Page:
(To mark twin 50th anniversaries in 2017, as a fulltime running journalist and as a marathoner, I am posting a piece for each of those years. This one comes from 2002.)
YOU NEVER know who will catch fire as a runner, and flame the brightest and longest. This was one of my first lessons learned as a teacher of running. If first impressions had ruled, I would have judged a woman named Max wrongly on the first day of my first class.
She walked in carrying a motorcycle helmet and wearing boots, bleached hair, enough metal piercings to set off alarms, and a tough look. The roster listed her name as Angela Skorodinsky, a grad student who was 32 at the time. When the class survey form asked what she preferred to be called, she wrote “Max.” It fit – short and strong, just like her.
The class began with a timed mile. Not an all-out mile race but a simple run to draw a fitness baseline. Max lagged a half-lap behind the next-to-last finisher, running (with some walking) 11:02.
Afterward she complained about how hard it had been, how finishing so far back had embarrassed her, how she wanted to look for a different fitness class. I gave my your-best-is-good-enough pitch. Somehow the words worked, and Max kept trying.
When our first class together ended as it had begun, with a one-mile test. she asked, “What splits do I need to run to break nine minutes?”
Ten weeks earlier she would have thought a split was a stretching exercise. Two months earlier she couldn’t have imagined improving by two minutes, and now she’d made it possible.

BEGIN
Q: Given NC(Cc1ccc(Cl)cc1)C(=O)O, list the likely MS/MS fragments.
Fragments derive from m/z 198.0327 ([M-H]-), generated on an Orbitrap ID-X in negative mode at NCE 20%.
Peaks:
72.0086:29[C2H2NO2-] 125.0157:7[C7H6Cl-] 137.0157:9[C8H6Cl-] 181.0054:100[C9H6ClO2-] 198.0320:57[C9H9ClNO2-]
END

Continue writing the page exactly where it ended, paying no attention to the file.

Again she chugged along in last place, but now a close last. She paced herself perfectly, then groaned while pushing each of her final steps to shave seconds.
“Eight fifty-five,” I called to her. She thrust her fist into the air and shouted, “Yeeesss!”
Max Skorodinsky didn’t stop running after one class. She returned the next term, entering a 5K race and then a 10K.
A year after her shaky start, Max decided without any prodding from her teacher that she would run the Portland Marathon. She plotted her own training.
I only saw her a few times that summer, but she emailed regular progress reports. She listed a pair of two-hour-plus runs, both on a riverside bike path at night.
Normally I’d warn a woman against running alone then and there, but not Max. She was a rugby player who knew just where to kick and how hard.
Her midterm test of marathon training was a local half-marathon race. “Damn, that’s a long way!” she said at the end of it. “Now I have to think about going twice this far.”
I assured her she’d be okay if she did the needed training between July and October. She did, pushing the long runs on up while continuing to run them alone at night.
The 2002 Portland Marathon was the first that any of my students ran. The last of them to finish, and the happiest and proudest, was Max.
She’s short but ran tall, seemingly a foot off the ground, as she finished. Her time was 5:08.
When I greeted Max in the chute, she turned and pointed to a cloth sign on her back. I still choke up while recalling its words: “Thanks, Joe.”
Thanks go to her. She’d planned and carried out the training, she’d run the distance, and she’d taught me not to write off any runner.
A year later Max would improve her original time by 21 minutes. Her pace, 11:02, was exactly the time she had run the first day in my class – at one-twenty-sixth of the marathon distance.
(Note: This 2002 article used female pronouns for Max, who’s pictured here. He now uses the male version. This might have been his biggest win.)
[Many books of mine, old and recent, are now available in two different formats: in print and as ebooks from Amazon.com. The titles: Going Far, Home Runs, Joe’s Team, Learning to Walk, Long Run Solution, Long Slow Distance, Miles to Go, Pacesetters, Run Right Now, Run Right Now Training Log, See How We Run, and Starting Lines, plus Rich Englehart’s book about me, Slow Joe.]